Why You Need A Roux Whisk

Up your gumbo game.

Roux Whisk
Photo: The Pioneer Woman

If stirring up a roux seems more akin to decoding the Rosetta Stone, it might not be your technique that's off. In Louisiana, a roux whisk (also known as a flat whisk) is a tool of the trade when it comes to making the base for dishes like gumbo and etouffee. If you find yourself making a lot of Cajun and Creole-inspired dishes or want to master the art of roux making, it's worth making the extra room in your oven-side crock of utensils. Here's why.

First, the shape differs from a traditional whisk. The metal (or silicone-covered) loops lay flat instead of ballooning out at the end. This will help you not only initially incorporate the flour into your fat (butter, oil, lard, a combination, etc.) completely, but also help you mix in any clumps lingering on the edges.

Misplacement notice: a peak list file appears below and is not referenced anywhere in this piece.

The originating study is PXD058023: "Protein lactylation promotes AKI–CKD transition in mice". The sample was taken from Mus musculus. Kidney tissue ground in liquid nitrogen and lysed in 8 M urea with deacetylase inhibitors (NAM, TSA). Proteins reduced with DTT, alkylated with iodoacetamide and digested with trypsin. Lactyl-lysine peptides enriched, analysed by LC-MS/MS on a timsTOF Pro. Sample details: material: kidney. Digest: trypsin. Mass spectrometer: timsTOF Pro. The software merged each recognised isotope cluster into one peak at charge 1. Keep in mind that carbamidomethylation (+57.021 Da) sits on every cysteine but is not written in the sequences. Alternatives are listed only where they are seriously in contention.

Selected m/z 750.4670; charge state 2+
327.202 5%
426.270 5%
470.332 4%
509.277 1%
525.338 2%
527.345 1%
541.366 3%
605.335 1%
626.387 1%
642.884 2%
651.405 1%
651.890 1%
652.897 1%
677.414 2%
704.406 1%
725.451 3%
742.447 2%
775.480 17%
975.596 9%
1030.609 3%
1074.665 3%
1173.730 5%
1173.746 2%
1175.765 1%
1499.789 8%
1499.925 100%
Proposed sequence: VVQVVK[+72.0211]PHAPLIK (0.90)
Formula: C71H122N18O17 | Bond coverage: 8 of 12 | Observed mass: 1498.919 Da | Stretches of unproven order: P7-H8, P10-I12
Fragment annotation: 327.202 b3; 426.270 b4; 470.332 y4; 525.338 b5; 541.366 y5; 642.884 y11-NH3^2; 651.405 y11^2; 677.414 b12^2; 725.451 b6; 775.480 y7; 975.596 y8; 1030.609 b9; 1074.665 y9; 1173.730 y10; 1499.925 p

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Second, if you need to stir a roux for a long time to get a darker color (brown is the color of flavor y'all), a roux whisk makes achieving this easier as you'll be able to keep the entire mixture circulating, thus preventing neglected areas from burning faster than the rest or leftover clumps from turning into bits of bitter ash.

Lastly, it's useful for more than just making a roux. With this whisk, you can explore a whole new world of pan sauces and gravies that will take your weekday, quick-fix suppers to another level. To see what we mean, try Test Kitchen Professional Pam Lolley's Crispy Chicken with Rice and Pan Gravy. We bet you already have all the ingredients on hand.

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